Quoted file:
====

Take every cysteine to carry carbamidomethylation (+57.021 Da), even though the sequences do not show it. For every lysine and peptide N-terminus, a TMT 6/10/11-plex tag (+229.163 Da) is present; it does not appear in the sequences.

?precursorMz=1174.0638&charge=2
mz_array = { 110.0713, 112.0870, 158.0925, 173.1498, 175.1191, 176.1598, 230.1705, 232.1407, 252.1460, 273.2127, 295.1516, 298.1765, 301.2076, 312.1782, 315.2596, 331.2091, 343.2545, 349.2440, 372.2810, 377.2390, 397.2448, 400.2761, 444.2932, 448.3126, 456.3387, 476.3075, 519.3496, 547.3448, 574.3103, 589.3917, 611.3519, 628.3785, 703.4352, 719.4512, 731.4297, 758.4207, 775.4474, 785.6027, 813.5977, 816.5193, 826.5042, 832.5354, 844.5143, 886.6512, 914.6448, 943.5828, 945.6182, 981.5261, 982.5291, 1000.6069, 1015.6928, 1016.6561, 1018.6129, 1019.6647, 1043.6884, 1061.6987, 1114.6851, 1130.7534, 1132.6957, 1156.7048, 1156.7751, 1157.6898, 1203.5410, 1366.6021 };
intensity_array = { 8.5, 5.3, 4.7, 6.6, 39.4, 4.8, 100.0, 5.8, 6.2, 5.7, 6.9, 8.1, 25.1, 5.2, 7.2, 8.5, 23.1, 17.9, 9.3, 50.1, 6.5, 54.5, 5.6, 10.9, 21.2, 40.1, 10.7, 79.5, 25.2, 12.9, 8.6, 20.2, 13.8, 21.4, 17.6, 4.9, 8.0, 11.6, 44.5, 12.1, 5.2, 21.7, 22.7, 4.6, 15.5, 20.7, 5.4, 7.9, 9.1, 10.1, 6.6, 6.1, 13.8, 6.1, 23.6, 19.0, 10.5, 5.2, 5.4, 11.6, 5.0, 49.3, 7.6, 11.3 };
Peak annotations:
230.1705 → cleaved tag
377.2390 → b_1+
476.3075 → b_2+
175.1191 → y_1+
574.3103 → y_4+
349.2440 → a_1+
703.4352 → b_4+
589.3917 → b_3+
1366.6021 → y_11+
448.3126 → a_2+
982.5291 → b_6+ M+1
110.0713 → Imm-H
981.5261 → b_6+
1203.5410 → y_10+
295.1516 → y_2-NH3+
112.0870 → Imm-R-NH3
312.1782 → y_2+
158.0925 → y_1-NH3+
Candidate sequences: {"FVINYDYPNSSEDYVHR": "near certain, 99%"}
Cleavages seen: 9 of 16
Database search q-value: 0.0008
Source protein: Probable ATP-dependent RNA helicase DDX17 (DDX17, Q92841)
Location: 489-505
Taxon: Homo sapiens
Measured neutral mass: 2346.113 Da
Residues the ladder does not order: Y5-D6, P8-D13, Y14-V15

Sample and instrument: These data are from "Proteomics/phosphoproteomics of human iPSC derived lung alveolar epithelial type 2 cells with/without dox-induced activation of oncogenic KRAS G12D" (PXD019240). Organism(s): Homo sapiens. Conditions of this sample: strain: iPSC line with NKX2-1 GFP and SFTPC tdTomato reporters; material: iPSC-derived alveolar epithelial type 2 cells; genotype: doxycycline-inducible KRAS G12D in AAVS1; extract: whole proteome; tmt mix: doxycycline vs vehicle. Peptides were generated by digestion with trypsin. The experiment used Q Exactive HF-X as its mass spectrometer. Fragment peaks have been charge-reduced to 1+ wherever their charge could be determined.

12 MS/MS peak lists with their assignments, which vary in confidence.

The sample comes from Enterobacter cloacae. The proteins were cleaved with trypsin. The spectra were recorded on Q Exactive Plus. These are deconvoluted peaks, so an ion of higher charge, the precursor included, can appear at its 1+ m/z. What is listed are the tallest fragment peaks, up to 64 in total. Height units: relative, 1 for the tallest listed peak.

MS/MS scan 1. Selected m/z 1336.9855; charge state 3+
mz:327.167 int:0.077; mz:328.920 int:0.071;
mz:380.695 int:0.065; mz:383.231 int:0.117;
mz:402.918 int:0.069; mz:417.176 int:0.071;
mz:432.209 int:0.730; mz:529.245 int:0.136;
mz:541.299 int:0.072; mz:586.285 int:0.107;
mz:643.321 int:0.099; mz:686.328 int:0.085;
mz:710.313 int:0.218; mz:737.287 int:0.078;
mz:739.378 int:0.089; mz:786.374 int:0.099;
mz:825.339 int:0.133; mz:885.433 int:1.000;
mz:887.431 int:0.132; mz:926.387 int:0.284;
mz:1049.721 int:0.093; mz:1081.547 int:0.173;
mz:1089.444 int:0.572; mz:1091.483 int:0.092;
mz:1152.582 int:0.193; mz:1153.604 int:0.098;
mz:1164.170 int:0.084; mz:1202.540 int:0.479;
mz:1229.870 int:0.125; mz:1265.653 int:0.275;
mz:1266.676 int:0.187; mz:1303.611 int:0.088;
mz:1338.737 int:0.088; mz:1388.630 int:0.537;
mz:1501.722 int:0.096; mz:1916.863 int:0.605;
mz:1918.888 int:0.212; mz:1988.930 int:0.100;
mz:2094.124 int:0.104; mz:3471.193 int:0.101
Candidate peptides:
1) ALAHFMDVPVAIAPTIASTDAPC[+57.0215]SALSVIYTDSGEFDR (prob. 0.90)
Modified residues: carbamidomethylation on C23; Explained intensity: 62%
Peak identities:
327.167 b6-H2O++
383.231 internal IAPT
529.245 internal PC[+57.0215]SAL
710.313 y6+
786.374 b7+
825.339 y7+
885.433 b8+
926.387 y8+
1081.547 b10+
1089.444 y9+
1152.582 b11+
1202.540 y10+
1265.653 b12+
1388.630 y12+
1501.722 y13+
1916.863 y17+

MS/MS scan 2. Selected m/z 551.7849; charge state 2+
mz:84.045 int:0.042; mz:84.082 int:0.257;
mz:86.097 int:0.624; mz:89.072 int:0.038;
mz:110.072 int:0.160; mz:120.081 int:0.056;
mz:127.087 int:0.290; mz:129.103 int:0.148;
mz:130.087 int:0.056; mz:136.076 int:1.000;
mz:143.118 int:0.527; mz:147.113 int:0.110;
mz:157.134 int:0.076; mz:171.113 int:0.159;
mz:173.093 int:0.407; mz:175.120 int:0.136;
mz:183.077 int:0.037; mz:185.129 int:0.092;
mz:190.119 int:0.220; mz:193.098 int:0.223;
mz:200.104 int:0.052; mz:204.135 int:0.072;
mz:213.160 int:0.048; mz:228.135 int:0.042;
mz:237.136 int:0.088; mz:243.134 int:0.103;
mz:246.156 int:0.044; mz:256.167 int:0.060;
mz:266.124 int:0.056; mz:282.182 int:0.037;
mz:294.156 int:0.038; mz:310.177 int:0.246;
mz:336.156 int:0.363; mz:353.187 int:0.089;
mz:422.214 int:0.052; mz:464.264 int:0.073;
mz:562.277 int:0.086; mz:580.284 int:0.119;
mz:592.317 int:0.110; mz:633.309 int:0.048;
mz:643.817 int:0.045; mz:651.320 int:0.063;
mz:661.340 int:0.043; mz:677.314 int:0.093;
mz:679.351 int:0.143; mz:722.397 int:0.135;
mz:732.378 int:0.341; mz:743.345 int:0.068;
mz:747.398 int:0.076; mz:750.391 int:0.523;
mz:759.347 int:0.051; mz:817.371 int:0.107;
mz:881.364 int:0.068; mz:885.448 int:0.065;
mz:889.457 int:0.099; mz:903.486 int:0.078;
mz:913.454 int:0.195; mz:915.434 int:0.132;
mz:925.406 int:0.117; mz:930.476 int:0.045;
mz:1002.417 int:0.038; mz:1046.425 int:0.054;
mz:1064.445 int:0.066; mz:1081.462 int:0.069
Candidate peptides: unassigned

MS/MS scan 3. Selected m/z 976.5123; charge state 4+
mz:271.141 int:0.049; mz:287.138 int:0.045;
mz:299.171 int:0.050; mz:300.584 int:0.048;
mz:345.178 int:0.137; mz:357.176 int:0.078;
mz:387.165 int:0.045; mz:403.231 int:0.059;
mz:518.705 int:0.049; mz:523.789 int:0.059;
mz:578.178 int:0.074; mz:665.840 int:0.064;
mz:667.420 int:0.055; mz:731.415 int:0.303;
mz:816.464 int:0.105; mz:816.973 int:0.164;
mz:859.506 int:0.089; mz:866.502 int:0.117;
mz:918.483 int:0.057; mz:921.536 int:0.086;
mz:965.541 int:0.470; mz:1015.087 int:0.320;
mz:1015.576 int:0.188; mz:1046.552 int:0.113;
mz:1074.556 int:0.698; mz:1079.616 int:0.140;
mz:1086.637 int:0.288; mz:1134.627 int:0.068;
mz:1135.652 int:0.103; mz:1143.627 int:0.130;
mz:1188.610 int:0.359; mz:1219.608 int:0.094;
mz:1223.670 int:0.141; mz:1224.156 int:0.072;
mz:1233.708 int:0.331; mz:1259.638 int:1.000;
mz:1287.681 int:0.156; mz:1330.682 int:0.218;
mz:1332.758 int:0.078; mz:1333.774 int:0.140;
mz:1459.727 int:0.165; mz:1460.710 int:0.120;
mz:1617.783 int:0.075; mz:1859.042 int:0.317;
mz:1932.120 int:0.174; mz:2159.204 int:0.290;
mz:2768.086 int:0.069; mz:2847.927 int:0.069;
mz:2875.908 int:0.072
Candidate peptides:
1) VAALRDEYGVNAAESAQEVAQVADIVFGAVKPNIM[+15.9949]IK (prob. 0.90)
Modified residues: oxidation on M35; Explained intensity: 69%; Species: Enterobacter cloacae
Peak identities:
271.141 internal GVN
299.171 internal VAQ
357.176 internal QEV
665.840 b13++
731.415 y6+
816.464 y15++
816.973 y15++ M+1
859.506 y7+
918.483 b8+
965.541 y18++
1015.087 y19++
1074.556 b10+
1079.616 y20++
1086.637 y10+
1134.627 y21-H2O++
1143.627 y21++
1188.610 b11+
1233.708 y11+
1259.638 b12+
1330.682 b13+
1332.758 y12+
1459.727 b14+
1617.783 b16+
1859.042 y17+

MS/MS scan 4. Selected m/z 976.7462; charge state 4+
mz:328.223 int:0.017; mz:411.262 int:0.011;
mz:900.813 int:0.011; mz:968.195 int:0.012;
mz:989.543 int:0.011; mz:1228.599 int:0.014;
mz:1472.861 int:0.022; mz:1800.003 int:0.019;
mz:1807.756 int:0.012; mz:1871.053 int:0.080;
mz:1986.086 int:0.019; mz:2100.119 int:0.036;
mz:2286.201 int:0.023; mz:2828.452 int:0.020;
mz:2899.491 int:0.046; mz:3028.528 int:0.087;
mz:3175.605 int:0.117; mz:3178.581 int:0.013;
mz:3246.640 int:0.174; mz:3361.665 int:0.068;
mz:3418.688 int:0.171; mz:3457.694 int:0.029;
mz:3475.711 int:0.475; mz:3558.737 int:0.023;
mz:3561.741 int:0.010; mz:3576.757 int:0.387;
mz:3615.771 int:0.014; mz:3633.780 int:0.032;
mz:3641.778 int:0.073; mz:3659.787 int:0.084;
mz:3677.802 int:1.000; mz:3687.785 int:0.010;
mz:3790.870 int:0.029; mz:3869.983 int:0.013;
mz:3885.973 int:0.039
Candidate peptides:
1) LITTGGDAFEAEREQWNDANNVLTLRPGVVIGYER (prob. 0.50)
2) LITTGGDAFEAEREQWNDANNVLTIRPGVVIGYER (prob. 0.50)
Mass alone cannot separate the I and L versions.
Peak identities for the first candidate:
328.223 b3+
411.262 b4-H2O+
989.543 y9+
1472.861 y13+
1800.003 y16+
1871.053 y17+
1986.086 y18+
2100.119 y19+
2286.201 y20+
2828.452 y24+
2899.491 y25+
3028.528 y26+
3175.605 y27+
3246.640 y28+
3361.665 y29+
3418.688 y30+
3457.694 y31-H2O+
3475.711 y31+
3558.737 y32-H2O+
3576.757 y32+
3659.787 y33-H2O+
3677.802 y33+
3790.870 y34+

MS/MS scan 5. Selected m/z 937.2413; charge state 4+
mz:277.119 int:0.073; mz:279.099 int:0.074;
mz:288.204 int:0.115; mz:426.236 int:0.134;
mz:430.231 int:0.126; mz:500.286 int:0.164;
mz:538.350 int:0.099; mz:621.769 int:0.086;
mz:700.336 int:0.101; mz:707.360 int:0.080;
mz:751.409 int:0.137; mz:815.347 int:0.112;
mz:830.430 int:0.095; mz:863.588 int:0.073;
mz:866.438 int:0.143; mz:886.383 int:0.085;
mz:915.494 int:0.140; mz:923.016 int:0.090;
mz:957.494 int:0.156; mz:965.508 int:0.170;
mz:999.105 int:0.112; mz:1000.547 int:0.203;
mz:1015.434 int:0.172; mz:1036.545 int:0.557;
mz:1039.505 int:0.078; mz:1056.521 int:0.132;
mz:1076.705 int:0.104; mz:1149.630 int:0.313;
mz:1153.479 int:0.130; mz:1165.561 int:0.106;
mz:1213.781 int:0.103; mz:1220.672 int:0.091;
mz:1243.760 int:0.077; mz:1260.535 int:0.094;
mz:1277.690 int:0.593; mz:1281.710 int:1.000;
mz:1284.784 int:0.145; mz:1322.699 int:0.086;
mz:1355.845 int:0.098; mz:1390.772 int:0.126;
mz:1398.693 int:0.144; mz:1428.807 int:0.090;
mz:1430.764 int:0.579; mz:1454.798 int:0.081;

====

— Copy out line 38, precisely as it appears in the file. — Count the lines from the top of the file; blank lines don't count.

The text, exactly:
mz:402.918 int:0.069; mz:417.176 int:0.071;